Find Information About:

Drugs & Supplements

Get information and reviews on prescription drugs, over-the-counter medications, vitamins, and supplements. Search by name or medical condition.

Pill Identifier

Pill Identifier

Having trouble identifying your pills?

Enter the shape, color, or imprint of your prescription or OTC drug. Our pill identification tool will display pictures that you can compare to your pill.

Get Started

My Medicine

Save your medicine, check interactions, sign up for FDA alerts, create family profiles and more.

Get Started

WebMD Health Experts and Community

Talk to health experts and other people like you in WebMD's Communities. It's a safe forum where you can create or participate in support groups and discussions about health topics that interest you.

  • Second Opinion

    Second Opinion

    Read expert perspectives on popular health topics.

  • Community


    Connect with people like you, and get expert guidance on living a healthy life.

Got a health question? Get answers provided by leading organizations, doctors, and experts.

Get Answers

Sign up to receive WebMD's award-winning content delivered to your inbox.

Sign Up

Font Size

Treating RA: Is It Time for a Biologic?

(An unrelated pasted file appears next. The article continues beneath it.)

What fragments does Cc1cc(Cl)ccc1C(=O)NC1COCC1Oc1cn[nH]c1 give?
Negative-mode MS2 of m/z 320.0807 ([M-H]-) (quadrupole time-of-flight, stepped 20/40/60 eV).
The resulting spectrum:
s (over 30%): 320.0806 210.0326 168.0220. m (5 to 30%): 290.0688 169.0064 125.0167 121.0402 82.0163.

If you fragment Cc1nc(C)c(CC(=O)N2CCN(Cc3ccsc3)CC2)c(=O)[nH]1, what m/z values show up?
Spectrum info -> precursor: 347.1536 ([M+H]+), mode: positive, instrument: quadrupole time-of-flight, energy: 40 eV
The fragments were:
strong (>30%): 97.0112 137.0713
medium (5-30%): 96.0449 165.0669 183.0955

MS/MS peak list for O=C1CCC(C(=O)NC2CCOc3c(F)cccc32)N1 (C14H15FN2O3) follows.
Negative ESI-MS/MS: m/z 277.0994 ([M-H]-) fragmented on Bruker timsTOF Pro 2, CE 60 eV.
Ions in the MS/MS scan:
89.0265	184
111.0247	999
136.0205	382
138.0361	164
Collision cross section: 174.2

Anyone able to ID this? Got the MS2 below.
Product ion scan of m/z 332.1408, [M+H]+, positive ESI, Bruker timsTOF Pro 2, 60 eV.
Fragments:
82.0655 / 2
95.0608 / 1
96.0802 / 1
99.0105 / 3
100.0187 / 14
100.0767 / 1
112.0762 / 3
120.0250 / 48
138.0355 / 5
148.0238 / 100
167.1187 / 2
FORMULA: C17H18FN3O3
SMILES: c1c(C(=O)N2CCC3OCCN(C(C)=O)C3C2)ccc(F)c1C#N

Using Biologics for Rheumatoid Arthritis

There are a number of biologics to choose from. They work in different ways. TNF-blockers target a chemical messenger that triggers swelling. Other biologics affect different molecules involved in the immune response.

It can take a few tries before finding the biologic that works best for you. Sometimes, a drug that used to work stops helping and a new one needs to be substituted.

While it can be disappointing when a drug doesn't work, take heart.

"Switching biologics is common," says Matteson. "In the vast majority of patients, we can find a medication strategy that gets the disease under control and keeps it that way."

Biologics for Rheumatoid Arthritis: Side Effects

Biologics and other DMARDs work by blocking attacks from the immune system. That's their drawback, too. By suppressing the immune system, you become more vulnerable to infection and other problems.

The exact side effects depend on the specific drug. Some biologics can cause:

  • Skin irritation at the injection site
  • An increased risk of infections, including tuberculosis
  • An increased risk of some cancers
  • An increased risk of neurologic and heart problems

Biologics are not safe for everyone. If you have a condition like multiple sclerosis, hepatitis, or heart failure, your doctor might not recommend biologics.

Whatever you do, don't manage side effects on your own without your doctor's help by skipping doses or cutting down the amount of medicine you get. That's a bad idea, Bingham says. It could allow your RA to worsen. It could also mislead your doctor into thinking your medicine isn't working.

Today on WebMD

rubbing hands
Avoid these 6 common mistakes.
mature couple exercising
Decrease pain, increase energy.
mature woman threading needle
How much do you know?
Swelling, fatigue, pain, and more.
Lucille Ball
Hand bones X-ray
prescription pills
Woman massaging her neck
woman roasting vegetables in oven
Woman rubbing shoulder
Working out with light weights